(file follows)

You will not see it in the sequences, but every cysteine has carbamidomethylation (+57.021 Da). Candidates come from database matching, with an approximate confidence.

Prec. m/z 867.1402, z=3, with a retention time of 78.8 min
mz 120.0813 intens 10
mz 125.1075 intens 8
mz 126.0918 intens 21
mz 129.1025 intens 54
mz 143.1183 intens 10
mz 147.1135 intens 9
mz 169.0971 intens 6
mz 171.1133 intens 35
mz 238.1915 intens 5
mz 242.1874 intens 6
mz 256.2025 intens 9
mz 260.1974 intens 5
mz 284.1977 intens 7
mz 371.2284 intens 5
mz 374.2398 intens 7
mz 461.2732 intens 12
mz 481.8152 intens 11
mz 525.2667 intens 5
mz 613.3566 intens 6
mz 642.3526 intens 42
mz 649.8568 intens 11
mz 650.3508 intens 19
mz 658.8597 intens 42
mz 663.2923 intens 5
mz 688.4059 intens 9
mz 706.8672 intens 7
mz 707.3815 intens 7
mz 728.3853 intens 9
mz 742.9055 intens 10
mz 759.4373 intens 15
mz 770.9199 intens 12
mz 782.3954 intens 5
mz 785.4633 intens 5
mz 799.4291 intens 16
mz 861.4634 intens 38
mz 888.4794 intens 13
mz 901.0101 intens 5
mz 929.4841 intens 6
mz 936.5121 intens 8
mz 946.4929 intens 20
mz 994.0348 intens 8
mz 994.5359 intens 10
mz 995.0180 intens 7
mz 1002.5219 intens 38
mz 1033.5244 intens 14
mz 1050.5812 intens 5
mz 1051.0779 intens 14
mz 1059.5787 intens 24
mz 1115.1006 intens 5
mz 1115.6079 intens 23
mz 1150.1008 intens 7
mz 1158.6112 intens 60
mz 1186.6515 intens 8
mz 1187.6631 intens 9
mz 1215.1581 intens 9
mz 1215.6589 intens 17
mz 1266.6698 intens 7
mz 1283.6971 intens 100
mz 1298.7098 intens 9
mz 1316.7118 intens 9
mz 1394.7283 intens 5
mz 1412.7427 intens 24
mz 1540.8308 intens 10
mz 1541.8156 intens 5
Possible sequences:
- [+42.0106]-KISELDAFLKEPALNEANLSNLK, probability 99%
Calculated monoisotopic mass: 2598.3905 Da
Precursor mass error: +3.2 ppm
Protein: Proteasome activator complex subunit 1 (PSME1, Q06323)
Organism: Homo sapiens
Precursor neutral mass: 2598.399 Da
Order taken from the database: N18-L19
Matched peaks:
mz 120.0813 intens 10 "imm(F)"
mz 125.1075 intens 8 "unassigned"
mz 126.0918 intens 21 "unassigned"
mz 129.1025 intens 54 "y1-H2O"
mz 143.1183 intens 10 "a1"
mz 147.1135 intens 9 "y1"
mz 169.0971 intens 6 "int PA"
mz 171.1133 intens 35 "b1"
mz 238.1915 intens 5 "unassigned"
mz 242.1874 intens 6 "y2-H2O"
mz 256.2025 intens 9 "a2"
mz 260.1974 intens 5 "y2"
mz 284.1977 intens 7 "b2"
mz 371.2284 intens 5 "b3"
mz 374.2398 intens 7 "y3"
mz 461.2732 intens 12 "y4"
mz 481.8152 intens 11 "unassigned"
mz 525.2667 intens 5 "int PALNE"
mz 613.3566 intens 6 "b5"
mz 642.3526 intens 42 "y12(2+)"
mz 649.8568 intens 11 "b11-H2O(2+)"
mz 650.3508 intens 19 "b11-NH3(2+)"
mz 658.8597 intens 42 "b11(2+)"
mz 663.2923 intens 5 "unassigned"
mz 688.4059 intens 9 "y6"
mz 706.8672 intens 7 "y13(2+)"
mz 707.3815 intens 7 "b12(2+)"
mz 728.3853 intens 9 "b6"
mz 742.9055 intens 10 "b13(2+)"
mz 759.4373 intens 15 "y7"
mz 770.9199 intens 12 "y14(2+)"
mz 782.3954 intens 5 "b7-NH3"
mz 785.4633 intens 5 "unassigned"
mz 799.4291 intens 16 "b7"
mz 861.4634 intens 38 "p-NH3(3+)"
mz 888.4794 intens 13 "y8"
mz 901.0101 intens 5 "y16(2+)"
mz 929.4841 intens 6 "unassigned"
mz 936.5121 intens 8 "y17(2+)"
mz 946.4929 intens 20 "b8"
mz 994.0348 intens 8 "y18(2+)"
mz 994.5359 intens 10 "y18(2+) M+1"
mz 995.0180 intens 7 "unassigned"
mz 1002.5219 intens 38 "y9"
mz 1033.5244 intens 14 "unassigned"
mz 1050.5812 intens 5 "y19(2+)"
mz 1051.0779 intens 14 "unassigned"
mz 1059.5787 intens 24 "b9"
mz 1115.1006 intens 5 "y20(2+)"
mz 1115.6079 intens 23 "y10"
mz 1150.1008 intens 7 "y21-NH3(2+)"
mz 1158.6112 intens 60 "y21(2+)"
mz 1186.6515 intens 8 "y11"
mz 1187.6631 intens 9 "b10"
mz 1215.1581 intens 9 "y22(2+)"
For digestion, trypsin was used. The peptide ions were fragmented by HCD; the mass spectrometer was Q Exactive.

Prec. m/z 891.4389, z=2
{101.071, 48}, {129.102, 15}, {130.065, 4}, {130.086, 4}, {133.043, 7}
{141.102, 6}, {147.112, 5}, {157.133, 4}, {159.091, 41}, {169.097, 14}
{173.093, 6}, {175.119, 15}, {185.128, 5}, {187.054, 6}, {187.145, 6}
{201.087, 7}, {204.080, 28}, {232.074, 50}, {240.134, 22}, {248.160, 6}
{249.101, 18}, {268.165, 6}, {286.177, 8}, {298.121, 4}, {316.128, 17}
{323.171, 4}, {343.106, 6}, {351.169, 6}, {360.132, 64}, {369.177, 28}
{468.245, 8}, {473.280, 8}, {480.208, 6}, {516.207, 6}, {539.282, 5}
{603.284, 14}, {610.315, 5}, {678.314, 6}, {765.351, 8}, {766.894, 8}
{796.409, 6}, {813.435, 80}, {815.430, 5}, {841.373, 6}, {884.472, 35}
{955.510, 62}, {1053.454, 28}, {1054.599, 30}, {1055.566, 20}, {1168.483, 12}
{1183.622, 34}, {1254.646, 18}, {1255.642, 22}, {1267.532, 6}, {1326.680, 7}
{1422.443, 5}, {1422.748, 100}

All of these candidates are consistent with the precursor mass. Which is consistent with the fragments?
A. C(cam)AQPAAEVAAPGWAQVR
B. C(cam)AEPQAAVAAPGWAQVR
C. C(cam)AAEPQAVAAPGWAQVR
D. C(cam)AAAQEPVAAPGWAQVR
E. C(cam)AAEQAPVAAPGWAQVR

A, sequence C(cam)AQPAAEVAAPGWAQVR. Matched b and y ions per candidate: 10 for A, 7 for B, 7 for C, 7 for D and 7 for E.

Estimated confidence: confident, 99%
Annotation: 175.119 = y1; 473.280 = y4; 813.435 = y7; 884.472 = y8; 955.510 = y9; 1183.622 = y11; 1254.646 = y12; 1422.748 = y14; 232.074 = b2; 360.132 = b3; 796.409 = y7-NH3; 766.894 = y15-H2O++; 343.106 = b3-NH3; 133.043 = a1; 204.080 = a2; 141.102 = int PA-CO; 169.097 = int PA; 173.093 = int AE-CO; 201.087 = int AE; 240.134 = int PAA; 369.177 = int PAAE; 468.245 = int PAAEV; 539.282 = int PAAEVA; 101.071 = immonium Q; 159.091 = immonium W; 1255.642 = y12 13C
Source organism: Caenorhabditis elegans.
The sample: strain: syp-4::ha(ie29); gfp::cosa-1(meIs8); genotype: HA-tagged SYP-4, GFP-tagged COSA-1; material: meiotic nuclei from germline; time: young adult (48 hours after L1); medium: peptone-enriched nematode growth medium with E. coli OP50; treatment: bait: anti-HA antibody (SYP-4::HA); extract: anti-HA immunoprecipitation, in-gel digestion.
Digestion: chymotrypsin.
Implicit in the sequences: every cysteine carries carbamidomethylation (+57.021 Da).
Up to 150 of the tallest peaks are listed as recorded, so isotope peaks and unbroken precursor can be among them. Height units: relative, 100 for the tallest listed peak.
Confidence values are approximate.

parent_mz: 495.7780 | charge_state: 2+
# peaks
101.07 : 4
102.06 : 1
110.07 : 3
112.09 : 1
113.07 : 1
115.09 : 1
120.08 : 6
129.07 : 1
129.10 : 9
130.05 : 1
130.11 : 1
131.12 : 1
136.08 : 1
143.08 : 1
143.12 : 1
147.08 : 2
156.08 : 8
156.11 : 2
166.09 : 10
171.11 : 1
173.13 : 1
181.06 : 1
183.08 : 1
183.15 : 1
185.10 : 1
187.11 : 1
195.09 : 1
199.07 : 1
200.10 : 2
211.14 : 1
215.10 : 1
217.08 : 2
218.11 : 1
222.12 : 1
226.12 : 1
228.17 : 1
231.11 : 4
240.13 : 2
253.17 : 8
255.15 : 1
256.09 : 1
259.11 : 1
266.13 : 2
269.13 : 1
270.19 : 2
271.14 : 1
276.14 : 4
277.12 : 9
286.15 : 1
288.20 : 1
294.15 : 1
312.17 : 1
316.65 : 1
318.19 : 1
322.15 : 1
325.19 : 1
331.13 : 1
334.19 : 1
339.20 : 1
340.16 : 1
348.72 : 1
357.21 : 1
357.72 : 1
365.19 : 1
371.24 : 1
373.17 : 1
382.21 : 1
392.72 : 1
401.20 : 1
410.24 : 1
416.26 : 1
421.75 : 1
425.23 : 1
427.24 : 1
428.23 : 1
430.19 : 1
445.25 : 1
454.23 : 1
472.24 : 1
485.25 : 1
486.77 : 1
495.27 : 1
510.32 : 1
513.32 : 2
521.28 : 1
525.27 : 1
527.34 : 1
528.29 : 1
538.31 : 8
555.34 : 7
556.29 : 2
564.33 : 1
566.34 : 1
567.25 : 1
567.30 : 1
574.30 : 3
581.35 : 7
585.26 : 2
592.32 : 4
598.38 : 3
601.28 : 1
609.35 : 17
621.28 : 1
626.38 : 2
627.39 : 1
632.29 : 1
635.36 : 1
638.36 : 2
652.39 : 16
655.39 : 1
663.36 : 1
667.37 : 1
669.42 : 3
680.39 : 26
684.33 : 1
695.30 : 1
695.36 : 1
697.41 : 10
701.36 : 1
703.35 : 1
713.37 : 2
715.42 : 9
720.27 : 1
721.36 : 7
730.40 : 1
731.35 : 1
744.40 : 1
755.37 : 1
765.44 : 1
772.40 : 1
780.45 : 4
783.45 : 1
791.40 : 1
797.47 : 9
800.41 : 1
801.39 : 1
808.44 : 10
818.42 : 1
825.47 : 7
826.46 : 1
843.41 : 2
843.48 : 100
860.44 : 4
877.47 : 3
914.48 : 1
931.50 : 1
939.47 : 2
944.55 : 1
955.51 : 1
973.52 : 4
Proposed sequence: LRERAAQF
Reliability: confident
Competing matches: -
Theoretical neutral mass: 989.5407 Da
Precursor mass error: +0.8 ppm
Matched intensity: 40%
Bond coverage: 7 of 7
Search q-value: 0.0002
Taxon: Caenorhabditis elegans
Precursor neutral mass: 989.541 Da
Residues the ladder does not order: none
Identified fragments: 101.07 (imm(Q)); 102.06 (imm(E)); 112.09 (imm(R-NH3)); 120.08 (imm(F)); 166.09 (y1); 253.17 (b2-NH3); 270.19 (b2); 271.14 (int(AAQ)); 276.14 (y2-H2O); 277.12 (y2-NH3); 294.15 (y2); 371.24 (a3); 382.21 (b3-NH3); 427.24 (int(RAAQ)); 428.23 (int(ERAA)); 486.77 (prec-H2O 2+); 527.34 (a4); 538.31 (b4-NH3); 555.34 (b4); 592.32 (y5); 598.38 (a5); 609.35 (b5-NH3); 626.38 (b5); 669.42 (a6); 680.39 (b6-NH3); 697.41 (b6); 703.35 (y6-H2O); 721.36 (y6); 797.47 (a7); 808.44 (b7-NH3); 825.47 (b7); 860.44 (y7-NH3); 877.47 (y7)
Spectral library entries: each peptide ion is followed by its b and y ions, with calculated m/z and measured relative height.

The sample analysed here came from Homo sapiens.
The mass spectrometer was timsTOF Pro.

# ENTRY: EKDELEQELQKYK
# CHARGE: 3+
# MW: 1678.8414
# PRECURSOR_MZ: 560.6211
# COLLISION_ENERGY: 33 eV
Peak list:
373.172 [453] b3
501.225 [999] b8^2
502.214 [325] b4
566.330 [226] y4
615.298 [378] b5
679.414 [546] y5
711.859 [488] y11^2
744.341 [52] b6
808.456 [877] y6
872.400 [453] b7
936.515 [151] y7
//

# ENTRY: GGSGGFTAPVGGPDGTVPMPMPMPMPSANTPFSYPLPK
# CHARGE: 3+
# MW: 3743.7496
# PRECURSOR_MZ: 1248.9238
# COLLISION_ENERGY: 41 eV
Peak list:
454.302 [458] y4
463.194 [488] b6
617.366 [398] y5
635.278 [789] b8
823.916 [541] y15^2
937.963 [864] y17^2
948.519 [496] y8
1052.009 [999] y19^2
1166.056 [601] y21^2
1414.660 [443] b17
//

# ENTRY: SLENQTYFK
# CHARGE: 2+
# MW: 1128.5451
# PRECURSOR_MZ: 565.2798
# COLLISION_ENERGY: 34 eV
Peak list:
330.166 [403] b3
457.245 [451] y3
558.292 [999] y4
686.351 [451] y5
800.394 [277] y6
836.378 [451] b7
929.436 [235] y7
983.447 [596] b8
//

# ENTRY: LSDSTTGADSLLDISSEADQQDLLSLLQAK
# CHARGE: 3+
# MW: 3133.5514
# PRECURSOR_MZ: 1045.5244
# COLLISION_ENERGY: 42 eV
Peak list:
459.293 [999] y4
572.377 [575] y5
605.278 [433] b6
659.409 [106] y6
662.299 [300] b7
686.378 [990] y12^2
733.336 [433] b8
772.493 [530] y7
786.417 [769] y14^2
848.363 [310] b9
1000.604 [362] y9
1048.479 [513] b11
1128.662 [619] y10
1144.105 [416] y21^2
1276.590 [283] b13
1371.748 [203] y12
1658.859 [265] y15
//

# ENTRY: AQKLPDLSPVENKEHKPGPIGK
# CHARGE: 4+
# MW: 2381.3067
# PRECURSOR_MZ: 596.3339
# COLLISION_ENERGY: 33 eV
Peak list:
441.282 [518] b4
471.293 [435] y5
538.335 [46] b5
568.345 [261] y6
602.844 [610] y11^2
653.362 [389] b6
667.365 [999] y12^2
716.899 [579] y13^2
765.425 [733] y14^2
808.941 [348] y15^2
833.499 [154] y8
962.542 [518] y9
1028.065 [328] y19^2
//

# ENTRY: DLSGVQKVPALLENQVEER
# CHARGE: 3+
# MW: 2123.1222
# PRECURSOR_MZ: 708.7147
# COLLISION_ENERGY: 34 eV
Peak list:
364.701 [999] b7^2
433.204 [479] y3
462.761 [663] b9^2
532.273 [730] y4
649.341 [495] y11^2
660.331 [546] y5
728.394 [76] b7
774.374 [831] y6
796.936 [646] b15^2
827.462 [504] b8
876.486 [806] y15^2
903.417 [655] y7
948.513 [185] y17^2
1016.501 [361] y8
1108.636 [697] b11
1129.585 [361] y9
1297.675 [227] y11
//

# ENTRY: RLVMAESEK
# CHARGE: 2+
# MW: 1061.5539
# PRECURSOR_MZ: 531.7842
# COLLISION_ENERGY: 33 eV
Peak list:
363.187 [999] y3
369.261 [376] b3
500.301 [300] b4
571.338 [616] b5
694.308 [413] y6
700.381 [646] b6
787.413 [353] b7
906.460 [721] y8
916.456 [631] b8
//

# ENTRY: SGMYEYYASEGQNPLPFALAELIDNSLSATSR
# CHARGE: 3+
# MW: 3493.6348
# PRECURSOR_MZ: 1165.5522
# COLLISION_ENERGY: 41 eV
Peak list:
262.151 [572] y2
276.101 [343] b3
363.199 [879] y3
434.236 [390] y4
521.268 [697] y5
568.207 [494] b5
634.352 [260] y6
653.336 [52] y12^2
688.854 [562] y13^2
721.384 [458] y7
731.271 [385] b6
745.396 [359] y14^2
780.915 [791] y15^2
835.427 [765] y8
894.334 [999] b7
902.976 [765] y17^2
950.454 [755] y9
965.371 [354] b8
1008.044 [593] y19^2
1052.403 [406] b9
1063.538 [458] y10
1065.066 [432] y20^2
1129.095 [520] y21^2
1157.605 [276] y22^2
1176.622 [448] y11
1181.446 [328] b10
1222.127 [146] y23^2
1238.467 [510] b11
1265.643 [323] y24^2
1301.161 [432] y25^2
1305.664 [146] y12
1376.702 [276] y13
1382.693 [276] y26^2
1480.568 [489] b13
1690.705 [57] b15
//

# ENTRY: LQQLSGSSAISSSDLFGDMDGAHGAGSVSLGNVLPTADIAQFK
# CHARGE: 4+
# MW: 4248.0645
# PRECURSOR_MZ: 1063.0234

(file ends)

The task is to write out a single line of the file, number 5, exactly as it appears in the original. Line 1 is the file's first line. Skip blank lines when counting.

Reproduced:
mz 126.0918 intens 21